that passed through the room,
      the boredom,
      we realize in frozen moments
      that any excuse for getting
      out of the house
      is a magic trick
      that's performed after
      they've shown you
      where they've hidden the mirror,
      "language is the house
      where man lives",
      let us say
      that this life is
      like being a fish
      that cannot describe the water it swims in,
      endlessly at 3AM
      when only the coffee at
      the 7-11 has the
      aroma of anything
      real enough to make
      us think of getting
      out of town
      with one suitcase
      and a bus fare,
      next to a god-damned big car,
      five shoulders
      to the wheel
      and no one able to drive
      between towns , from carnival to still spot
      where ever we could
      pitch tents and trailers
      and set up Ferris wheels that
      would rattle against a
      large scowling moon
      hovering over
      Modesto and Turlock
      on dry August nights
      when dollars are
      grimy with mung from
      many a farmer's and mechanic's hand,
      power chords slice through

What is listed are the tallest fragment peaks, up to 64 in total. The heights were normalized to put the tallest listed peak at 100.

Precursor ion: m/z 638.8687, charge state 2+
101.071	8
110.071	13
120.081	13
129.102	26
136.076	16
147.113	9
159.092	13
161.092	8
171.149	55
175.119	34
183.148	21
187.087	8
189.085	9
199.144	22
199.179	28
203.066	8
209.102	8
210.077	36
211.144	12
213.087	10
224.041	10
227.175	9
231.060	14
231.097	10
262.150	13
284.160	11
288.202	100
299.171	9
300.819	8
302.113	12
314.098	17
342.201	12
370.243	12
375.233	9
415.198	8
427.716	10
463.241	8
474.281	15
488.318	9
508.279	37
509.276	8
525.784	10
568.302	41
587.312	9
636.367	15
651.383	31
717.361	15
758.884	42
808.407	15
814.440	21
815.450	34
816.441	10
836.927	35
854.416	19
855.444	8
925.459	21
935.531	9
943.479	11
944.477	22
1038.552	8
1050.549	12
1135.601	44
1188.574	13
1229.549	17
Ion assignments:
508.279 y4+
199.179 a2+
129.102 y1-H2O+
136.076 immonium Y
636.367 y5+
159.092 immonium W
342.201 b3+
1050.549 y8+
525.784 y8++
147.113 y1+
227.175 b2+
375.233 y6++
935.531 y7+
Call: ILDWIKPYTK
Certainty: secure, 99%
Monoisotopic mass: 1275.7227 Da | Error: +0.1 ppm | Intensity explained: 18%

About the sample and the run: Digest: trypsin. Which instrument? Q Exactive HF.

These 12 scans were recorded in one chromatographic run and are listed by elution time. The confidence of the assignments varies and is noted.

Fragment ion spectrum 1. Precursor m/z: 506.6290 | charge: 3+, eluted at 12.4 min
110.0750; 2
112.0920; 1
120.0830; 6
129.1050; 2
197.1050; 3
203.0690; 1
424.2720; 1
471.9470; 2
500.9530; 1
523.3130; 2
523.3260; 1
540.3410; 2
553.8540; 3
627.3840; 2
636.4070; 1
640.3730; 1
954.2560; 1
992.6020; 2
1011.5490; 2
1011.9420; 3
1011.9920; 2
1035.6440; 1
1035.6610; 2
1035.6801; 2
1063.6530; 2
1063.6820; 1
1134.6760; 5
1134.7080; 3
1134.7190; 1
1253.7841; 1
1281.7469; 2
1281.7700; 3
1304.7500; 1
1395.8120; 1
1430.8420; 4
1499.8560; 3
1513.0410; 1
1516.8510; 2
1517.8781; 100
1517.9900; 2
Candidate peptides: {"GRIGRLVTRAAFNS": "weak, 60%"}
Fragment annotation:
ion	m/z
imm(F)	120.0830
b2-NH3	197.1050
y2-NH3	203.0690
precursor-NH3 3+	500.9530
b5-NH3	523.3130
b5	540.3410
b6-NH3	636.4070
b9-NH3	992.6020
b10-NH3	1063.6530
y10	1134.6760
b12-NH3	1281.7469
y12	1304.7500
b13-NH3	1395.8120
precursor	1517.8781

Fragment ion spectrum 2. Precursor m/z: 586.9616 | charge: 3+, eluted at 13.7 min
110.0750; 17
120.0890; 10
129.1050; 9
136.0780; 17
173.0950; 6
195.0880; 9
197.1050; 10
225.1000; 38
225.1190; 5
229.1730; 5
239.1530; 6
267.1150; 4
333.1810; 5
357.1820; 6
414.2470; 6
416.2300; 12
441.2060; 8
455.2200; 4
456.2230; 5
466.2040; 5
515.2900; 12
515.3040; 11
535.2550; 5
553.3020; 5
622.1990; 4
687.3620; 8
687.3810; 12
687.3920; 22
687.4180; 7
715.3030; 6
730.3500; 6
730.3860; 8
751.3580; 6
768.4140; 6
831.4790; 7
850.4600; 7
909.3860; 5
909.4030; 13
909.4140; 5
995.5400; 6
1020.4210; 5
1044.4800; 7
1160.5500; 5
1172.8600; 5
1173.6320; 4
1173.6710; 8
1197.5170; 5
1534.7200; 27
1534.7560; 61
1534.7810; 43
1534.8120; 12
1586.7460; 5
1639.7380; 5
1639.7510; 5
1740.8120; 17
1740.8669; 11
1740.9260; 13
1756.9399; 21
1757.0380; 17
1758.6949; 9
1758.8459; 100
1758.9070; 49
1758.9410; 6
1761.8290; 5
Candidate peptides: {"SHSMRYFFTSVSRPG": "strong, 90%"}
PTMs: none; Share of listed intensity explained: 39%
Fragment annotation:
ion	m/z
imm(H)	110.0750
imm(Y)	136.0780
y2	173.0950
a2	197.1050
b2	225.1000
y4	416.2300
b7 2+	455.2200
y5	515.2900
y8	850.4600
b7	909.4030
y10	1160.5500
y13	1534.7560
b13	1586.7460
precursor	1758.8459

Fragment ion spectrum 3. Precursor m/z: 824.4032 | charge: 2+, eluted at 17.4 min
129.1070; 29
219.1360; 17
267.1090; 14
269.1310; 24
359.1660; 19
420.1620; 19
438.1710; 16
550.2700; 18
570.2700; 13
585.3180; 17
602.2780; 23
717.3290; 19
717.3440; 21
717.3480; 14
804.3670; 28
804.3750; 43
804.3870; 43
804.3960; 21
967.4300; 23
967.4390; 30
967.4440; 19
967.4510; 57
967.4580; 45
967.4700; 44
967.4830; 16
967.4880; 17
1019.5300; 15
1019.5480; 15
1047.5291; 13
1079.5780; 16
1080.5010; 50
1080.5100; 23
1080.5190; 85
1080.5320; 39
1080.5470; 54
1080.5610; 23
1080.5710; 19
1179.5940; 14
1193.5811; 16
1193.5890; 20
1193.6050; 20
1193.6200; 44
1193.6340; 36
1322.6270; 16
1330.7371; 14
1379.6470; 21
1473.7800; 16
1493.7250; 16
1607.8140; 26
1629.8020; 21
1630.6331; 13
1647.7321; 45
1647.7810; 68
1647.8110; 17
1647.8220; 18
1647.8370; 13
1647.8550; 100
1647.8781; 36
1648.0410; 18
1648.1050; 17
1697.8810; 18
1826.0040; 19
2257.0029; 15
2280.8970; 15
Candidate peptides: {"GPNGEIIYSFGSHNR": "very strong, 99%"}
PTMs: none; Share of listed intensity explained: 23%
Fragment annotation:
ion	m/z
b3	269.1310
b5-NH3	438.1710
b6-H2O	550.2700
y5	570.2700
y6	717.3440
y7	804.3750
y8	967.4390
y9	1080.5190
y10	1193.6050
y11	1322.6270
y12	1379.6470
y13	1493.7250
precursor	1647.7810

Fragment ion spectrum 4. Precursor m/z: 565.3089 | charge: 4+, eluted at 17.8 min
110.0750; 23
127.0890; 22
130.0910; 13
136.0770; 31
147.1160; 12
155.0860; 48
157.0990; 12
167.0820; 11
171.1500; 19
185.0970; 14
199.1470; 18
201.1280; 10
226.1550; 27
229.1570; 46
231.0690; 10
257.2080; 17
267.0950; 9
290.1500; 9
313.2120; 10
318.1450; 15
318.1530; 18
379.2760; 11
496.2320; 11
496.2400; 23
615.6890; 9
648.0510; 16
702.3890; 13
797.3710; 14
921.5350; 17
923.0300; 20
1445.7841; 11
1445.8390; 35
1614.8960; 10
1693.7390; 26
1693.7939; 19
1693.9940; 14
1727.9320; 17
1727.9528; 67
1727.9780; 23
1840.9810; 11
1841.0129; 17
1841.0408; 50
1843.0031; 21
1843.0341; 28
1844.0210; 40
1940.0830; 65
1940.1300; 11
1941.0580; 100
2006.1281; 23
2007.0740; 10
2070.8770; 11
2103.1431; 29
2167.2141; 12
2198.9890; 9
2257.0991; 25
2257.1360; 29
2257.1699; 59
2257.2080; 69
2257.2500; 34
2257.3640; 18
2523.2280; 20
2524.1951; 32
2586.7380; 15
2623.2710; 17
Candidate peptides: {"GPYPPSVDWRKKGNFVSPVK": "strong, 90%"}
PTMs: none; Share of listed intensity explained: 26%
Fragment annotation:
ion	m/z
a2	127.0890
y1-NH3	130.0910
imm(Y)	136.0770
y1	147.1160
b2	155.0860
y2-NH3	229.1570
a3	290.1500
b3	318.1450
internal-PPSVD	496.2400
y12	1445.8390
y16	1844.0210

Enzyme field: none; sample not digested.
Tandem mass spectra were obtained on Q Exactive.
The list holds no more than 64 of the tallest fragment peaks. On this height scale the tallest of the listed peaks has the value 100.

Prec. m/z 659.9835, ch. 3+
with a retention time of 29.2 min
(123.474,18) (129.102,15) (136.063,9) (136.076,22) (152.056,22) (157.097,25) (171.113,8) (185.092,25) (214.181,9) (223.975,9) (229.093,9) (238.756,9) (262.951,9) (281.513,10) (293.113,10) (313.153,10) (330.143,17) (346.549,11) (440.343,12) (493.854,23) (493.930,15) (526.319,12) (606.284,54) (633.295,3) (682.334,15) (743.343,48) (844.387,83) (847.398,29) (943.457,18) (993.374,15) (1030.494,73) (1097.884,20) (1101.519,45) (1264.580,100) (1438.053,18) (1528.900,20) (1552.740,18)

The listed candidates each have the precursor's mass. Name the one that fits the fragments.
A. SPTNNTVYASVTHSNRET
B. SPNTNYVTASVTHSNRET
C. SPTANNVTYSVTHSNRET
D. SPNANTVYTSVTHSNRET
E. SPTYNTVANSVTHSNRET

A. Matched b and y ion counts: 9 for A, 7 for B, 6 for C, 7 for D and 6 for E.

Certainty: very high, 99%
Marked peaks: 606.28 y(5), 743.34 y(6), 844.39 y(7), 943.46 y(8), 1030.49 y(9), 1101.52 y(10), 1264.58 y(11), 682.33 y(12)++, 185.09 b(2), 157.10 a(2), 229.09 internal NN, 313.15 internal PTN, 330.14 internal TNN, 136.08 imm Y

the speakers, destroy the cracked dashboard,
      your face is slapped
      with a power
      not your own,
      it comes down to something
      that's a secret
      that even The Judge won't cop to it
      before he lowers his voice,

      "The beat goes on,
      the beat goes on,
      the beat goes on,
      the beat goes on…"

      We can do better
      this far away
      from our past,
      we have something
      we've turned toward,
      a light in eyes, a sun
      that shines a light
      those blades of
      grass and long
      stemmed flowers lean toward
      even when clouds
      and the stammer of fire eating transistors
      sizzling from car windows distort the
      image in the minds' eye,
      I see a city where we come
      and plant our feet on lawns
      where we can sit
      and plant in turn
      new seeds, ideas
      of a future worth having,

      let's lean into the sun,
      into the sun,
      ride bicycles into the sun
      on the road that becomes
      a ribbon around the
      heart of the world